"Gentlemen, a regrettable incident has occurred. And when a regrettable incident occurs which involves any branch of the United States Military, we don't question the roots of that incident but rather how the branches may best be pruned.
"The service is mother and father to us. And if you find your mother raped or your father beaten and robbed, before you call the police or begin an investigation, you cover their nakedness. Because you love them."
Starkey had never heard anyone talk so well before or since. — unnamed member of the Joint Chiefs of Staff, March 16, 1968
William Starkey is a West Point-educated US Army general, whose service record reaches back to the Vietnam War (the quote refers to the military's reaction upon receiving report of the My Lai Massacre). At the start of the story in either the book or the miniseries, Starkey is the commanding officer in charge of Project Blue, the biological warfare project which developed the superflu virus.
- Awards: Starkey wears the Army Distinguished Service Medal, Silver Star, Defense Superior Service Medal, Legion of Merit, Bronze Star, Purple Heart, Meritorious Service Medal, Army Commendation Medal, Army Achievement Medal, National Defense Service Medal, Southwest Asia Service Medal, Armed Forces Expeditionary Medal, Army Service Ribbon, Army Overseas Service Ribbon, and the Kuwait Liberation Medal.
- Badges: Starkey wears the Combat Infantryman Badge, Parachutist Badge, and the Pathfinder Badge.
General William Starkey is introduced in "The Stand" when Project Blue's secret facility in California experiences a containment breach; the virus kills all within except a security guard, who goes AWOL and manages to flee the compound with his family. Through him the virus begins to infect civilians and quickly reaches epidemic proportions.
To protect the classified nature of Project Blue, and also forestall a domestic and international panic, Starkey takes several drastic measures. Throughout the crisis he issues many morally-questionable but arguably necessary orders through a close friend and fellow officer, Major Len Creighton, trying to stall the spread of the virus with sheer ruthlessness.
One of Starkey's early moves is to order the press to remain silent about the superflu. When it becomes clear that the media are not willing to cooperate with strict military-ordered censorship voluntarily, Starkey issues a coded order to deal with the problem. The command "Troy" authorizes military suppression of the media, up to and including the use of deadly force. This brutal act ultimately fails, as both independent journalists and newspapers alike soon realise what is happening. Tens of thousands of newspapers are printed by the LA Times alone, telling the truth of the rapidly-deteriorating situation and revealing the federal government's lies about the superflu.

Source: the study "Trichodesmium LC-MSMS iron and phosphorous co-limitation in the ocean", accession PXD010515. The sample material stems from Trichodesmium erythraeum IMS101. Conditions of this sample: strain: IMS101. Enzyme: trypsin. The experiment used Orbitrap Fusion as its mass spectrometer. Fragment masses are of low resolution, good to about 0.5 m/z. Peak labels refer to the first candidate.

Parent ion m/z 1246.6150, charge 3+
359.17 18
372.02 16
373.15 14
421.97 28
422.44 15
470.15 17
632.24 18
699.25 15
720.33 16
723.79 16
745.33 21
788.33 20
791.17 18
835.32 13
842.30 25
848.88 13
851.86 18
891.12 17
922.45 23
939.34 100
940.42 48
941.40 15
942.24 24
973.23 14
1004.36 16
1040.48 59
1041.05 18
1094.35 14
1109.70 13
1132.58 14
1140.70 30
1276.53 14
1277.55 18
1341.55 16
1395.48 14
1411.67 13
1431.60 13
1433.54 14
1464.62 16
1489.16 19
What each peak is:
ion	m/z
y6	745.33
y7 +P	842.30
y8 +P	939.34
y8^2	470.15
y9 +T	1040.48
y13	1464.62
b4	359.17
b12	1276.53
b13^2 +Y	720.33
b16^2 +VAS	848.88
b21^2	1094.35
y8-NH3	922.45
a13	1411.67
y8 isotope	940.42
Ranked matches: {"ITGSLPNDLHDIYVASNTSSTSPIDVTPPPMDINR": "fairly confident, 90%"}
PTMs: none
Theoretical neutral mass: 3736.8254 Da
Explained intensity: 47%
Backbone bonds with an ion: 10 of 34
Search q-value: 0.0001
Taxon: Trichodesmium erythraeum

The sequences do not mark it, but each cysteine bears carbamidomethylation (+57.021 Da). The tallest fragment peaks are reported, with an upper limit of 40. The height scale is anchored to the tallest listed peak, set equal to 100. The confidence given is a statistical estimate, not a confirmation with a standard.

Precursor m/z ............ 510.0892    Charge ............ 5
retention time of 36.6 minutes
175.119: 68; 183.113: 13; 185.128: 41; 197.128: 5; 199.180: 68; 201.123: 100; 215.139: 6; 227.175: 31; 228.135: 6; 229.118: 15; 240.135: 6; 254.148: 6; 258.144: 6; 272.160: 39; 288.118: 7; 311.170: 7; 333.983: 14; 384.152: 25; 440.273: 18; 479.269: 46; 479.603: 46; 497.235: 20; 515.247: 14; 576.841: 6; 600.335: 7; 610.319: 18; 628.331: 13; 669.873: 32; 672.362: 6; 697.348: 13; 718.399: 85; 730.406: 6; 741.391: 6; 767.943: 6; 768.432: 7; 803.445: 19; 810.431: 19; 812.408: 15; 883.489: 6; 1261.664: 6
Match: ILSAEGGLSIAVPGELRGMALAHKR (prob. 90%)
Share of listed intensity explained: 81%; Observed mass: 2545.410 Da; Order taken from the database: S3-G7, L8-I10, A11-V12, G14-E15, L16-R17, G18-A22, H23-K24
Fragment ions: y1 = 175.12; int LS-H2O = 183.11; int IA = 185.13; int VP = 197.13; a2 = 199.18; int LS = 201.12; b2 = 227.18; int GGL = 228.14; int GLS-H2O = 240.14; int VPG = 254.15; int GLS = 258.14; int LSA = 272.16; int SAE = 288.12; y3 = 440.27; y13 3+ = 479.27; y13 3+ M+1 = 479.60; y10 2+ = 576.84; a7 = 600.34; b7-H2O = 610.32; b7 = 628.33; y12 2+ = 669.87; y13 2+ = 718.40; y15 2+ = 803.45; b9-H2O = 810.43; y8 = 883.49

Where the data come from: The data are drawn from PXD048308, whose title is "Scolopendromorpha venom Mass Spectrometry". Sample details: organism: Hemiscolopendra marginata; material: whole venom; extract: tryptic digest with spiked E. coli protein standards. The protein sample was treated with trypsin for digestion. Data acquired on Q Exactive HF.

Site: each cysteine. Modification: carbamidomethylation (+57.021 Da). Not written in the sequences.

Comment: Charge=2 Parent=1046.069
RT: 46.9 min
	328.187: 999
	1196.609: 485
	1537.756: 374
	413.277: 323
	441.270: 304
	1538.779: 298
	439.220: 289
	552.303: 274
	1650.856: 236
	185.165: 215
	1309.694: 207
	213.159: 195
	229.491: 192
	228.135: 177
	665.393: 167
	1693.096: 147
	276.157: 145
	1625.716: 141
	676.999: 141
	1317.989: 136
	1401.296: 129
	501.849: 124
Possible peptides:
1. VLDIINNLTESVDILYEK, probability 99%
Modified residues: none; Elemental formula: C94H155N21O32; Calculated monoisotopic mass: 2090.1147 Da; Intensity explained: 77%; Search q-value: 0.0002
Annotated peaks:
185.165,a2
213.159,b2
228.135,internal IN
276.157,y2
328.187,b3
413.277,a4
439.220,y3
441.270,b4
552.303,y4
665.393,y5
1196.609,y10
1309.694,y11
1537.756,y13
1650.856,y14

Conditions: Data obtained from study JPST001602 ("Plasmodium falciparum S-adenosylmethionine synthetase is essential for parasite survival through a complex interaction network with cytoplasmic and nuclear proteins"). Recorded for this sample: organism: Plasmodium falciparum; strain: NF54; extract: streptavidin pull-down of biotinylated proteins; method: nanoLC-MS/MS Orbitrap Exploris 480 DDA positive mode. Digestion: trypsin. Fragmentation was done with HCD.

By the time soldiers are able to stop the printings and execute those responsible, it no longer matters. Word has gotten out, and the public knows something very wrong is going on. College students rebel in mass numbers at a university in Kentucky and at Kent State in Ohio, where a bloody massacre occurs when the unarmed students are confronted by heavily-armed soldiers and refuse to back down. A popular radio talk show host, Ray Flowers, is killed on the air by soldiers when he refuses to stop taking uncensored calls from listeners. These incidents and many others cause increasing protests and rebellion among the general public, and mutiny and desertion become a swiftly-escalating problem for the US Armed Forces.
When situation escalates to a national crisis and rapidly spirals out of control, Starkey is relieved of command by the president (whom Starkey refers to as a "dirty alderman" and a "grinning, gladhanding sack of shit".) He prepares to hand over command of US Armed Forces containment operations to Len Creighton, commenting that he does not envy Creighton's position, but still wishes his friend good luck.
Before stepping down Starkey orders that the command "Rome falls" be issued to covert U.S. operatives overseas. All of these operatives have been issued vials of the superflu, but are unaware of the vials' true contents. On command, they will release the disease on other continents, in order to obscure its true point of origin. This act completely destroys any chance of containing the superflu, ensures the near-extinction of all mankind, and leaves Starkey solely responsible for billions of deaths.
Instead of being appalled or angry at the failure of all of his orders and decisions to stop or even slow the spread of the superflu, Starkey is on the contrary grim and fatalistic, having known that if the superflu ever escaped the Army base that created it, the situation would very likely be hopeless from the start no matter what anyone did. Towards the end, Starkey muses on several lines from the W. B. Yeats poem "The Second Coming": that things fall apart; the center cannot hold. And, grimly foreshadowing the imminent rise of Randall Flagg:
At the facility in the California desert which housed Project Blue, Starkey places his sidearm in his mouth and commits suicide. In the TV minisieries, he pins a piece of paper to his full dress uniform, with one word written on it: "GUILTY".